Family Law – Divorce
The factors which are considered when reaching a Financial Settlement
The circumstances of each divorce can be very different, and it is important to remember this when speaking to friends or family that have also been through a divorce. The facts of each case can be very different and the law in this area is flexible. It is not therefore always the case that the assets will be divided equally between the two of you.
When attempting to reach an agreement as to the appropriate financial settlement, there are a series of factors which must be considered. These factors are also taken into account by the Court when considering what orders should be made and are as follows:
Needs of the Child or Children
Where there are children involved, their welfare and future financial support is always the first consideration. The children’s financial and housing needs are going to be at the forefront of the court’s mind, and it may mean that the assets are distributed in favour of the parent with care to ensure the children’s needs are met.
Available capital, income and other resources
This will include the family home, business and other assets which will need to be valued if a valuation cannot be agreed. A cash equivalent transfer value (valuation on divorce) will need to be obtained for all pensions. Financial support from third parties, for example a parent or new partner may also be a relevant consideration, whether that support has already been provided, or is likely in the foreseeable future. The court will not only look at the income of each of you, but also your respective earning capacities. If both of you are in a new relationship and cohabiting, your new partner’s financial affairs may also be taken into account.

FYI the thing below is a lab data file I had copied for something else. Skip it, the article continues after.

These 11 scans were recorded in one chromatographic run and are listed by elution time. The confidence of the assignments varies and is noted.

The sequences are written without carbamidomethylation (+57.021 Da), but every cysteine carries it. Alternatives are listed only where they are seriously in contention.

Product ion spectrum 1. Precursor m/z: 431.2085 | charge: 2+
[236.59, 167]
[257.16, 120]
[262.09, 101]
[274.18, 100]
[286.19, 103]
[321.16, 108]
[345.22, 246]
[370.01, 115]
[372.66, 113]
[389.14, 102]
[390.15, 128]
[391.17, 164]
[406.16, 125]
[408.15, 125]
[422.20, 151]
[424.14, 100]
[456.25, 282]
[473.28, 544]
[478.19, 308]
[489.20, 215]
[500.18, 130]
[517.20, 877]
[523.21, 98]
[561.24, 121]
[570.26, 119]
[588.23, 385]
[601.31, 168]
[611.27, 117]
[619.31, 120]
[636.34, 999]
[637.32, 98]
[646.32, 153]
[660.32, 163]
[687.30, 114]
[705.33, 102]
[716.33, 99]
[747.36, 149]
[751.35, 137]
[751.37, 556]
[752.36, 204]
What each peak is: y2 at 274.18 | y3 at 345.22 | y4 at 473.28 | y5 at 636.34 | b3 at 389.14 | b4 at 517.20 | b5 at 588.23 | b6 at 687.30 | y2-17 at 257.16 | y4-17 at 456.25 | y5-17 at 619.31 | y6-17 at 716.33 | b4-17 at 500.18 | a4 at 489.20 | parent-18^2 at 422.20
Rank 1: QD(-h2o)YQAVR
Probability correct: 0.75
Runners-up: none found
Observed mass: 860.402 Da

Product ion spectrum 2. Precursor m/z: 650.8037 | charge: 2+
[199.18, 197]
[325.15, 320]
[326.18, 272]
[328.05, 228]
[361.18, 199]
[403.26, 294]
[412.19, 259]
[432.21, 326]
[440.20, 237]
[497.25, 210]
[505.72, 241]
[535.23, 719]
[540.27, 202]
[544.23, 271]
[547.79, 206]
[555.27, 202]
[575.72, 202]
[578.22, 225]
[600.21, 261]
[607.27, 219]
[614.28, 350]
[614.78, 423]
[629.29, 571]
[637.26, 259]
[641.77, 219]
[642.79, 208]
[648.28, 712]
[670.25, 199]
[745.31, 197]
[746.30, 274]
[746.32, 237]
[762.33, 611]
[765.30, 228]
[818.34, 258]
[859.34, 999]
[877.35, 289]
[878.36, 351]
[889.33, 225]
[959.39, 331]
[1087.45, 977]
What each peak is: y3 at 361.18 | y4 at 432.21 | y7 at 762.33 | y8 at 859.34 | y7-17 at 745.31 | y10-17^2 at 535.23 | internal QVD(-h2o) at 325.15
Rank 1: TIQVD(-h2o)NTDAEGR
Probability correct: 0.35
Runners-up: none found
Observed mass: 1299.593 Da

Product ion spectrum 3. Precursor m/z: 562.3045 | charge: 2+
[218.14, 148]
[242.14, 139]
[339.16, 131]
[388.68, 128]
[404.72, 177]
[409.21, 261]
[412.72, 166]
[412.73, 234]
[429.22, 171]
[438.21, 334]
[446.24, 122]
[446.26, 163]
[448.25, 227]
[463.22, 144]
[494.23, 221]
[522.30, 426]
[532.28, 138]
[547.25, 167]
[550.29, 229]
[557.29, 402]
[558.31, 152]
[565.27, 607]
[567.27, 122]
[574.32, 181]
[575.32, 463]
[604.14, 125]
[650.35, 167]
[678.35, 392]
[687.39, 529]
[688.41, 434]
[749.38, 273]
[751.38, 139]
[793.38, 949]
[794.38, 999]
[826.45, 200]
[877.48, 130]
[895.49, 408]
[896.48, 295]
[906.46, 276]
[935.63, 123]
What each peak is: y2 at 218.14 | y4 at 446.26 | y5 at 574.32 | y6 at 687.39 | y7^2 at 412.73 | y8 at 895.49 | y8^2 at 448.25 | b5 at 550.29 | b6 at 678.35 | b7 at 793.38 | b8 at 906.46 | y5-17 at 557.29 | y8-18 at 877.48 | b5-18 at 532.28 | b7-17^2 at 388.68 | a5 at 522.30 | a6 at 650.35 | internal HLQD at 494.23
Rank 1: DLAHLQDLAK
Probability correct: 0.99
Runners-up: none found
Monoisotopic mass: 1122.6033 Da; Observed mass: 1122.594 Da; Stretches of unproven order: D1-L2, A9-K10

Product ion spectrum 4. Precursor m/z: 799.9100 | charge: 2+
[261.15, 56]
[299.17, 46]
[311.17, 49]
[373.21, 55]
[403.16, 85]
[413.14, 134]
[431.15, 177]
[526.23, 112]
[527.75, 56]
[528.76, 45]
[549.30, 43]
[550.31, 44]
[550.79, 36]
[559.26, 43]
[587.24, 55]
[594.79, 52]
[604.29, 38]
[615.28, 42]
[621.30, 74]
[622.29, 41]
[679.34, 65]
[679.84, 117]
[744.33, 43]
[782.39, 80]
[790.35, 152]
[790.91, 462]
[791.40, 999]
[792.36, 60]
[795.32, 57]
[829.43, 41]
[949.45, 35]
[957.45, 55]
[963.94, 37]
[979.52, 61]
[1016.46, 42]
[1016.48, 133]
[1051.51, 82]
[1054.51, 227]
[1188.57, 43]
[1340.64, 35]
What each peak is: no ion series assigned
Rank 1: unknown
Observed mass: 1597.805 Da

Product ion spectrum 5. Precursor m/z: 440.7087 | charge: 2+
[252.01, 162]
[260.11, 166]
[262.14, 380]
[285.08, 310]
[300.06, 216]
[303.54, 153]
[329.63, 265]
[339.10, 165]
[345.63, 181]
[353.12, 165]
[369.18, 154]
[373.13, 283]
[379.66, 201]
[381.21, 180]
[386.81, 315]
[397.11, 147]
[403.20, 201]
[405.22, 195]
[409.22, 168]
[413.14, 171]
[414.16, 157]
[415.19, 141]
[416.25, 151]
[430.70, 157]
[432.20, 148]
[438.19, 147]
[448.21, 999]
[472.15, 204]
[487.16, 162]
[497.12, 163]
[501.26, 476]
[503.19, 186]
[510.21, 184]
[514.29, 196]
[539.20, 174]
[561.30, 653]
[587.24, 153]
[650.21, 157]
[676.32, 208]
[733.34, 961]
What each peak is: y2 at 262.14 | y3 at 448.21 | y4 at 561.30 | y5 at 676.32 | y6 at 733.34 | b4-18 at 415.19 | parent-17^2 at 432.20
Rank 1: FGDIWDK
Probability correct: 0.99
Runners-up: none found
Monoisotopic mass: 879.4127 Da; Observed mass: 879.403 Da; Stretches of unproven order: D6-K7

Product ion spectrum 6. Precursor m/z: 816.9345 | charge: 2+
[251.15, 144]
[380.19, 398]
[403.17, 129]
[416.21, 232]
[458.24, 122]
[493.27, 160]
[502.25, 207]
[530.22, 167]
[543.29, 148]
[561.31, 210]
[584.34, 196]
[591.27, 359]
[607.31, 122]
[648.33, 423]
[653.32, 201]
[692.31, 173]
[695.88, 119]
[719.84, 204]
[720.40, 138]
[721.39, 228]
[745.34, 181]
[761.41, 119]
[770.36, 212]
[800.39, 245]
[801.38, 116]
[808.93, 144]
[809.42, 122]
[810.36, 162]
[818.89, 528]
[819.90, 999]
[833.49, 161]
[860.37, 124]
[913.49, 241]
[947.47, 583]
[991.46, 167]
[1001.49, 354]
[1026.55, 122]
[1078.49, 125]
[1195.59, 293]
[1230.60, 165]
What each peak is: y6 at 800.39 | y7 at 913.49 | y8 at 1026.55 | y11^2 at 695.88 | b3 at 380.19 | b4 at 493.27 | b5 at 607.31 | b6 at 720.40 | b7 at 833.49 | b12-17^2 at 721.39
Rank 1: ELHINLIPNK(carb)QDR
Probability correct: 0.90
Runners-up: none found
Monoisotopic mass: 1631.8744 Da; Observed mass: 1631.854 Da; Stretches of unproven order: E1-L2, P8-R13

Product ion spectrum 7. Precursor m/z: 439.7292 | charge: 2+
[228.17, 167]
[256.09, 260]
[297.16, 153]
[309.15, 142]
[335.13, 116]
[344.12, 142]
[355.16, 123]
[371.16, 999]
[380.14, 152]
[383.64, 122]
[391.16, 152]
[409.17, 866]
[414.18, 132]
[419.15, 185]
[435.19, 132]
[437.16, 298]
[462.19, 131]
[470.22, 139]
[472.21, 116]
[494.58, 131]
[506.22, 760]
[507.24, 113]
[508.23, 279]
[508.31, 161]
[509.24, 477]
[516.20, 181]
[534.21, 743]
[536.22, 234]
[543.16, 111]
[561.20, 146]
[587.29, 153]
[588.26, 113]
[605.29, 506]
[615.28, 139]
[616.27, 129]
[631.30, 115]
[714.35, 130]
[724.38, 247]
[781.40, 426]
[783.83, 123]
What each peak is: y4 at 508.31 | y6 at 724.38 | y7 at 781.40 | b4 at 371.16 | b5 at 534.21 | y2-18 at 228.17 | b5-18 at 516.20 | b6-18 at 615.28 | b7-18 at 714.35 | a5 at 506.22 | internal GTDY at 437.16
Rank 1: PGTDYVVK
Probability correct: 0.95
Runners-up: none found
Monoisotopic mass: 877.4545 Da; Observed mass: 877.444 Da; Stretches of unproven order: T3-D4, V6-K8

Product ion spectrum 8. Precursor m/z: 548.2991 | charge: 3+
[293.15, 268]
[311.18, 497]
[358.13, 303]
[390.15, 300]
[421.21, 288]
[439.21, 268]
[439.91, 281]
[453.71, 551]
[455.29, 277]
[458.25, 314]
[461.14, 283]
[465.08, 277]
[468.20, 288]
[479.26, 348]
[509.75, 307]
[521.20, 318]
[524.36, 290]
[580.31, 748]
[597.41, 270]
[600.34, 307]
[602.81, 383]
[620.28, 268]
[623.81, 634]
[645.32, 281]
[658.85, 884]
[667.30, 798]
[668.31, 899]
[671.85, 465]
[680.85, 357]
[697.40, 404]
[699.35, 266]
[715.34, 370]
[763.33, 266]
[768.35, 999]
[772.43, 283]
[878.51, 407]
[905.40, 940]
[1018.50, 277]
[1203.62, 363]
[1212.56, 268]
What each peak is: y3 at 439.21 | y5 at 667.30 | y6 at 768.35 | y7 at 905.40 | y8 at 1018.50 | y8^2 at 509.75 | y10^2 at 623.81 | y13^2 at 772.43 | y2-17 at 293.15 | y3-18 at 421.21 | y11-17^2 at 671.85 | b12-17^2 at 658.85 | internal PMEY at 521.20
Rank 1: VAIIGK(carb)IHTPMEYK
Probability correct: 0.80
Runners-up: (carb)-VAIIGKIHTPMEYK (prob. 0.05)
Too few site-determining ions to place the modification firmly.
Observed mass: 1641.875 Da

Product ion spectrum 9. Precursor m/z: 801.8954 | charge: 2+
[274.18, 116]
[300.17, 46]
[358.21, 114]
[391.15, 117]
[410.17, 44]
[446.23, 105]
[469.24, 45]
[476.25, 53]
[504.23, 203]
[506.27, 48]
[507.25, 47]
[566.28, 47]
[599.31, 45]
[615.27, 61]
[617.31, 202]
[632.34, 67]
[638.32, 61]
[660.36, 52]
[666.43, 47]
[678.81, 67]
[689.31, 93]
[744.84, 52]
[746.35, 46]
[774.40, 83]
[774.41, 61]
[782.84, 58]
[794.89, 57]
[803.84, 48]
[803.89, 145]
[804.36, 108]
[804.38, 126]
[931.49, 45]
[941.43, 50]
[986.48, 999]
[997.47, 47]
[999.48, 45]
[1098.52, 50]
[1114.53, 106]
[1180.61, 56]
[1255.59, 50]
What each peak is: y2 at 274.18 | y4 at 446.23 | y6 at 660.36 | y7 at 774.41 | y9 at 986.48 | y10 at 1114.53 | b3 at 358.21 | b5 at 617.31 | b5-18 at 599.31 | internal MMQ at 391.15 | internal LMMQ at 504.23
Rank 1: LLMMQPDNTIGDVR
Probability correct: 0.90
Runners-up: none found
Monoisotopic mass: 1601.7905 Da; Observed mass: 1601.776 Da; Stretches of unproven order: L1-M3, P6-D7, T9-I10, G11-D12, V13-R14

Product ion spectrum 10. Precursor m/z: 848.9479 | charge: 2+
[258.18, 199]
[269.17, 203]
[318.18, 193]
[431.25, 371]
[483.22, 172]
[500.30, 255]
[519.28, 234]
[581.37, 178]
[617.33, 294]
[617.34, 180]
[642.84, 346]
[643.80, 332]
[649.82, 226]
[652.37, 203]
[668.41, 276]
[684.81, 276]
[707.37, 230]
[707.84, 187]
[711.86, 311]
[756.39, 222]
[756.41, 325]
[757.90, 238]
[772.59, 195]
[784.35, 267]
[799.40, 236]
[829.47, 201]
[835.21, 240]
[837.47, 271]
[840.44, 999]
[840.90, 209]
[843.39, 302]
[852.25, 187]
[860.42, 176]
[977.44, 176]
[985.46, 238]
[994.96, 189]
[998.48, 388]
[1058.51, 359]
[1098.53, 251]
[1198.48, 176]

It is necessary to work out not only the finances required for your children to be re-housed, but also your own re-housing needs. Future income needs will also need to be calculated. It will be necessary for each of you to confirm your outgoings, estimating how much you need to meet all of your outgoings on a monthly basis, both now and in the future.
Ages of the parties and length of the marriage
Generally speaking, the longer the marriage, the larger the claims may be on divorce. When looking at the length of the marriage it is usual to start from the date on which any cohabitation started up to the point when you separated. Age is usually a consideration when looking at earning capacity and pension needs on retirement.
Standard of living enjoyed before the breakdown of the marriage
This is usually taken into account in the context of balancing the overall available assets and resources against the needs of each of you.
Any physical or mental incapacity
Often this is only relevant in cases where the management of a significant physical or mental disability of one of the parties will be impacted by the financial distribution of the divorce settlement. It is likely that a medical report would be required if this is to be relied upon.
Contribution that each party has made or is likely to make in the foreseeable future
The role of a wife or husband as a homemaker when caring for children is seen as an equal contribution to that of the other spouse who may be the main earner. Contribution arguments can be relevant in situations where either of you possessed significant assets prior to the marriage, or where significant assets have built up during the period of separation. For example, the introduction of inherited assets to the marriage can be viewed as a relevant contribution and may adjust a settlement in that person’s favour.
Bad behaviour or conduct of either party
This is rarely taken into account in a divorce. In order for the court to consider bad behaviour or conduct it must be extreme.
To arrange a discussion at your convenience with a family law solicitor please do not hesitate to contact us.